Bullying, being embarrassed in front of a class, and similar incidents can leave lasting impressions on young minds. Negative experiences can cause some children to relate to the world as helpless victims. Because children with Asperger Syndrome and autism are often misunderstood and teased, they can be at higher risk of casting themselves in this role.
In serious cases, this can require professional help. But there are a number of things you can try if you see this tendency developing in your child.
First, take reasonable precautions to shield your child from malice and misunderstanding. For example, there are many good programs to prevent bullying. Make yourself aware of them and determine how they apply to your child’s school and to your child specifically. Work closely with teachers so they’re aware of your child’s diagnosis and are more likely to treat him or her with compassion and respect.
I’d vote in a second to ban all bullying. Apart from bullying, we can’t, and probably shouldn’t, protect our children from every bump in the road. We need for them to encounter some difficulties, with an appropriate safety net, to help them learn to cope as adults.
Given that some childhood anguish is inevitable, we need to put our reactions in perspective. How will our consolation fit into the overall picture of our child’s experiences? Are our reactions likely to stick in his mind as the times he gets the most attention and affection from busy mom and dad?
I’m not saying don’t console your child. A child should feel that his family is a safe haven where he’s loved and appreciated. I am saying you may need to make sure a child also gets ample attention from mom and dad for the positive things he does.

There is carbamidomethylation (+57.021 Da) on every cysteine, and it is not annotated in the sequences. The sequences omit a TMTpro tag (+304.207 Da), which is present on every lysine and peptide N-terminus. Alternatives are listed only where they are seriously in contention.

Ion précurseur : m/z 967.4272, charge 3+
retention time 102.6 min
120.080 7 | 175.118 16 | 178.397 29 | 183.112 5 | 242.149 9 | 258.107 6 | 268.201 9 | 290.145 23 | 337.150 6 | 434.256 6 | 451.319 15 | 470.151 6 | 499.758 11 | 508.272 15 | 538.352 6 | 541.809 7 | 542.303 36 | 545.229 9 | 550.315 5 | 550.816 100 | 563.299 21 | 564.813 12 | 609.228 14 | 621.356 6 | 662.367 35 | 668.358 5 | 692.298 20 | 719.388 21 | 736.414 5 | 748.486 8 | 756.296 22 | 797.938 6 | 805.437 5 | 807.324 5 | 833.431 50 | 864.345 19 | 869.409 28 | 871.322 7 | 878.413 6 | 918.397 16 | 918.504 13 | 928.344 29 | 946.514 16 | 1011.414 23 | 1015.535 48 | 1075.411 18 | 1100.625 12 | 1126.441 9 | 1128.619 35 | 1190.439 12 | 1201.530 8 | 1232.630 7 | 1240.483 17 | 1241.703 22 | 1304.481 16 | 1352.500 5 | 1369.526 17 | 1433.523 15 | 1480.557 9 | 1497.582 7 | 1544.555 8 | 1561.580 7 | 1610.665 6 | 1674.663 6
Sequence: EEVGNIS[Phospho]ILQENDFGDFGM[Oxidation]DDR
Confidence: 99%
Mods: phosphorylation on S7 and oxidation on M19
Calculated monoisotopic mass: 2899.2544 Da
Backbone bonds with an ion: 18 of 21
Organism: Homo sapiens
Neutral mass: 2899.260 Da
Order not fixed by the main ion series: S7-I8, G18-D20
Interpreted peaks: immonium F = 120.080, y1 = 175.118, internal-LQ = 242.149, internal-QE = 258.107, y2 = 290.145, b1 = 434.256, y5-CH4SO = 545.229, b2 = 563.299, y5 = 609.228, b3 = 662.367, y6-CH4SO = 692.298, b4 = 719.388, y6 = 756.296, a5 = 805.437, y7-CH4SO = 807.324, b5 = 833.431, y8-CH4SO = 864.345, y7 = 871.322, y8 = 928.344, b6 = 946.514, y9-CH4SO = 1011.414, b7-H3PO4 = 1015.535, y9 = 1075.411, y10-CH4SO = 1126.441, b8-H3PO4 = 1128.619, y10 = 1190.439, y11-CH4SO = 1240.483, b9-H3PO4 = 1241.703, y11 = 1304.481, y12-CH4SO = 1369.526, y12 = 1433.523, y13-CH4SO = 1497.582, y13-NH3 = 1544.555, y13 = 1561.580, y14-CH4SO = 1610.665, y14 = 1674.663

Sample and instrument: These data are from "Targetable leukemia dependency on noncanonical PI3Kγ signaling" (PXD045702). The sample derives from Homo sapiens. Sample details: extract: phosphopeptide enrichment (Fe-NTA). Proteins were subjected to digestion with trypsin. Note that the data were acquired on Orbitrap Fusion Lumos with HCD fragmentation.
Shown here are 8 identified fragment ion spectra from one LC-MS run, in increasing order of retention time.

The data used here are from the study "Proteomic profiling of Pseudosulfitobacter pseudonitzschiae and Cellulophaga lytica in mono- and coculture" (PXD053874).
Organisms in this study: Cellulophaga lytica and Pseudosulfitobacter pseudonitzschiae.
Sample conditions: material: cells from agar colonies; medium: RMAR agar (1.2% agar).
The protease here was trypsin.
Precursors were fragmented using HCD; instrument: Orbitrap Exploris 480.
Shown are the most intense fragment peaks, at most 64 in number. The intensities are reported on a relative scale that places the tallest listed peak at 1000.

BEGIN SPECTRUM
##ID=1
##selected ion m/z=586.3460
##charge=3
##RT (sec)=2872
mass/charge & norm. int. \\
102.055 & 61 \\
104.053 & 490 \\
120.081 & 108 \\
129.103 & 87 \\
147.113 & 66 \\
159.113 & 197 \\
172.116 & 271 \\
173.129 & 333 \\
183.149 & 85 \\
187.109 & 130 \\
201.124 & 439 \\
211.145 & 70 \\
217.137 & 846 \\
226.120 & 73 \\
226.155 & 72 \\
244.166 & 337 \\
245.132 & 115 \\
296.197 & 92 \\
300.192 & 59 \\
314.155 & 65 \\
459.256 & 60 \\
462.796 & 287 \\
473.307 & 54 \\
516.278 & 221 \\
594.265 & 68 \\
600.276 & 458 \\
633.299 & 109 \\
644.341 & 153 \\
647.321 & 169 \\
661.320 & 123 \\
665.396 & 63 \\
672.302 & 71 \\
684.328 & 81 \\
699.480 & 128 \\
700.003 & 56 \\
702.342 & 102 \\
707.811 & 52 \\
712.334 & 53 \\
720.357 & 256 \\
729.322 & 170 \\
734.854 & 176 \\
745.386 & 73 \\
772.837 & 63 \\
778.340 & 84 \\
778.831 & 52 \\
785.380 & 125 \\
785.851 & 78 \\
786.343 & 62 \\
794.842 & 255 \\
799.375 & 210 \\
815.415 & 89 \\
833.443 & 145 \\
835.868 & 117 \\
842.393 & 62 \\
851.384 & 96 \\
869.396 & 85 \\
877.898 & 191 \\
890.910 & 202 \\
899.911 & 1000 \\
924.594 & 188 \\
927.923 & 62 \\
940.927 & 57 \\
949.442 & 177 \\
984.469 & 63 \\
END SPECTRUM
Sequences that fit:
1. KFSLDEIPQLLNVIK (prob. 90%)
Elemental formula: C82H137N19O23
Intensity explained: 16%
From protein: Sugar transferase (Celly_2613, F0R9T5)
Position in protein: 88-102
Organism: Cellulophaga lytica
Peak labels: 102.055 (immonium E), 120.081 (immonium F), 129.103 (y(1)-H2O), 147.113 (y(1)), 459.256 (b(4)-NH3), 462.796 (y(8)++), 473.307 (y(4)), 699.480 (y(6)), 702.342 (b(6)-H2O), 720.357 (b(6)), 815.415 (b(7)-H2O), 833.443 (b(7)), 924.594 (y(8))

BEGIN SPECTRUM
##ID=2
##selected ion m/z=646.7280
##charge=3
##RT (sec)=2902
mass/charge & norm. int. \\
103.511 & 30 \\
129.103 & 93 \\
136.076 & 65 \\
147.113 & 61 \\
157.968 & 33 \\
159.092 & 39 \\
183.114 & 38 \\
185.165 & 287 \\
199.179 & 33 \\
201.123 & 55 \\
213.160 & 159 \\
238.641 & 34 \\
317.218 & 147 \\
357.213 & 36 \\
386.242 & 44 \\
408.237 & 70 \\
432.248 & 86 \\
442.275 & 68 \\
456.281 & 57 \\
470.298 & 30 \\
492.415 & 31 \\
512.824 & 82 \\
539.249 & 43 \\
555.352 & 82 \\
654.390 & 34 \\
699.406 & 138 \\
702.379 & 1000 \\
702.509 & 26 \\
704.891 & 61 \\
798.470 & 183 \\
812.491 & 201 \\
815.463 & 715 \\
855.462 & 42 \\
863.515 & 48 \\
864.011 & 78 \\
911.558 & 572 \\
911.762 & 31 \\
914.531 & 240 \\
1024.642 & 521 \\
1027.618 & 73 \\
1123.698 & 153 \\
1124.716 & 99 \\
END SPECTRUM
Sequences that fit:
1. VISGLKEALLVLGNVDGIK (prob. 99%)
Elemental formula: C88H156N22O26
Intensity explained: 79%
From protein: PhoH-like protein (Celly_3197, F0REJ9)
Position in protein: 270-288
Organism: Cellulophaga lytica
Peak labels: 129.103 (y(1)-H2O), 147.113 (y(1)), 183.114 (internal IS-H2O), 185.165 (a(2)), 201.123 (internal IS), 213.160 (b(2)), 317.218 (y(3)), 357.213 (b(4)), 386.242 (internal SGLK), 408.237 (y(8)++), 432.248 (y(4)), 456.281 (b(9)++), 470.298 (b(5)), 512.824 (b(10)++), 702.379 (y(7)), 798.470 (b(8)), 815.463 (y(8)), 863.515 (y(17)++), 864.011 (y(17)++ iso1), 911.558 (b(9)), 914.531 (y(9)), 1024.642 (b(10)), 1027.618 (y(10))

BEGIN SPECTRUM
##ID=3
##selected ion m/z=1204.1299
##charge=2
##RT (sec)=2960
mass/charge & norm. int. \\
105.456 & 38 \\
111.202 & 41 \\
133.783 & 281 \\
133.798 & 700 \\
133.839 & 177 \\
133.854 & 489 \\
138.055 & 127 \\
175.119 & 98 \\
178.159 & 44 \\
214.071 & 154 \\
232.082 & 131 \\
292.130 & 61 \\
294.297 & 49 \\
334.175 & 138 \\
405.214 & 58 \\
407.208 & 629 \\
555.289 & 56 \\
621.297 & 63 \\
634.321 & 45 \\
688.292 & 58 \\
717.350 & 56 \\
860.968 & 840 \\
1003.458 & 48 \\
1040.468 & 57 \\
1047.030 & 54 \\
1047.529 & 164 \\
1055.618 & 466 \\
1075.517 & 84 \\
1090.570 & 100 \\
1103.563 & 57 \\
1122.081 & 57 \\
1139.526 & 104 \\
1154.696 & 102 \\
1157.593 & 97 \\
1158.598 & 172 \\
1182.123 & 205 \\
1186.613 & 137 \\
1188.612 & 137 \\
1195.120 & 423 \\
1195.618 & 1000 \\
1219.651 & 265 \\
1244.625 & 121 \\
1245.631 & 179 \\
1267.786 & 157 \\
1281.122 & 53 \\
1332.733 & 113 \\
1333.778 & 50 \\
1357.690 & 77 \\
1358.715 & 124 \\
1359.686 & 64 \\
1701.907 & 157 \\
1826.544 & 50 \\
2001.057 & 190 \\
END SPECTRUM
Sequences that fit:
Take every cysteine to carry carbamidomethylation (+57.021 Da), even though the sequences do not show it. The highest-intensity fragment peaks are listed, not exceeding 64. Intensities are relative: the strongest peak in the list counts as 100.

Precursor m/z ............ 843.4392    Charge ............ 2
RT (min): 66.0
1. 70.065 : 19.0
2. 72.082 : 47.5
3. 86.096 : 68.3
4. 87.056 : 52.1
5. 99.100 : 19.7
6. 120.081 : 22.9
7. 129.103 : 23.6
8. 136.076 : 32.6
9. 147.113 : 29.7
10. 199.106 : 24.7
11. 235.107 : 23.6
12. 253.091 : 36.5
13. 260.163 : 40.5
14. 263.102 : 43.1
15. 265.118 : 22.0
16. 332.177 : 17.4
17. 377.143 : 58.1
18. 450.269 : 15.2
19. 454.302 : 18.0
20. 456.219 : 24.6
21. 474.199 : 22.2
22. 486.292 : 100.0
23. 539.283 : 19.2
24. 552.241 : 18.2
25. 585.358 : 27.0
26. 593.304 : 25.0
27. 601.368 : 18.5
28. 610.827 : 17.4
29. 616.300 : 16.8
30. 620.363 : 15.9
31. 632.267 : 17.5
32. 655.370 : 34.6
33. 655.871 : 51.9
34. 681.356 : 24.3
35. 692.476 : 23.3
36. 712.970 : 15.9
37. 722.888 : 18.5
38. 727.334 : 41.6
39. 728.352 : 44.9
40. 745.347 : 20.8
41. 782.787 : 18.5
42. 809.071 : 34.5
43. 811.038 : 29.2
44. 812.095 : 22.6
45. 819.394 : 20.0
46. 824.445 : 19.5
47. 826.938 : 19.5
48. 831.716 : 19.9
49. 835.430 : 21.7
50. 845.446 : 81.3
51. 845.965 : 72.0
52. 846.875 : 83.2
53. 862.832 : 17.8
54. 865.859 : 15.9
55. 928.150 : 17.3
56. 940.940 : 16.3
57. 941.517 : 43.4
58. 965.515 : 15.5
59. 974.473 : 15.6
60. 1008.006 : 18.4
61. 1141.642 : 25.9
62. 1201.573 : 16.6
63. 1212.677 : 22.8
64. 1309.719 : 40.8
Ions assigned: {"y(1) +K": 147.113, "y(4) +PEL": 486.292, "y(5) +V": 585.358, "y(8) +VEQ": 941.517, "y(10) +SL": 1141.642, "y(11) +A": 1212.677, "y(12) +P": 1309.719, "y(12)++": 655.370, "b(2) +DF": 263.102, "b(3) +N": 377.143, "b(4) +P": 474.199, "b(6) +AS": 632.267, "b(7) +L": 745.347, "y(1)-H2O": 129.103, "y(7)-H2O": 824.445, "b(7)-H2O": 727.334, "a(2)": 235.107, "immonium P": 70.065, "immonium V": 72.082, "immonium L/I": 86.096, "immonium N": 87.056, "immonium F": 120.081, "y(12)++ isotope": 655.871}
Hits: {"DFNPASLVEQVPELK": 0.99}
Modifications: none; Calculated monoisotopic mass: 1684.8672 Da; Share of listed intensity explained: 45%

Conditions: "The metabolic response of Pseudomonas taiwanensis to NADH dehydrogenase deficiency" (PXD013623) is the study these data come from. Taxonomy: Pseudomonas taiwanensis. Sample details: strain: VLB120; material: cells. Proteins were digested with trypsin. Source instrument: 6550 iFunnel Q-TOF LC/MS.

Also, consider the example you set. Even if you’re not a constant complainer, you might want to voice complaints out of your child’s earshot. Instead, consider talking freely in his presence about the problems you solve.
You may be able to build a child’s confidence and self esteem by routinely praising his strengths. I’ve seen children’s faces light up when they talk about excelling at games of strategy, or about having a great memory for sports statistics, or being an expert on animals. A child who is routinely getting positive reinforcement from his family is more likely to put life’s small scale disasters and disappointments into perspective.
It’s even better if you can arrange for your child to display his abilities in a way that gains him the respect of peers. I recall a young man’s pride when he told me he’d won his middle school’s geography bee three years in a row. His mom described what a boost it had been for him when a grade school teacher let him conduct a lesson in geography. His extensive knowledge impressed his classmates.
Building confidence is one way to empower children to cope with situations they can’t control. It may even help them learn to take charge of situations as adults and become strong self-advocates.
I recall standing in an airport line to rebook a flight after mine had been cancelled. A self-important man walked up to the reservations clerk, demanding that she wait on him. She politely asked him to take his place in line.
He bristled, "Do you know who I am?"
He was trying to victimize the clerk, implying he was important enough to get her fired. He expected her to cave in and wait on him or, at least, to argue. She did neither.
The clerk grabbed her public address system microphone and her voice reverberated through the terminal.
"Ladies and gentlemen, we have a man at gate A-12 who does not know who he is! Is there anyone in the terminal who can identify this man and tell him who he is?"
Those of us waiting in line broke into applause. The man looked stunned, then muttered an obscenity and slunk away. The clerk resumed dealing with her appreciative customers. She was our hero.
I’m betting that clerk had a couple of "can do" parents.
ABOUT THE AUTHOR: Dan Coulter is the producer of the DVD, "Manners for the Real World: Basic Social Skills." You can find more articles on his website: coultervideo.com.
Copyright 2011 Dan Coulter All Rights Reserved Used By Permission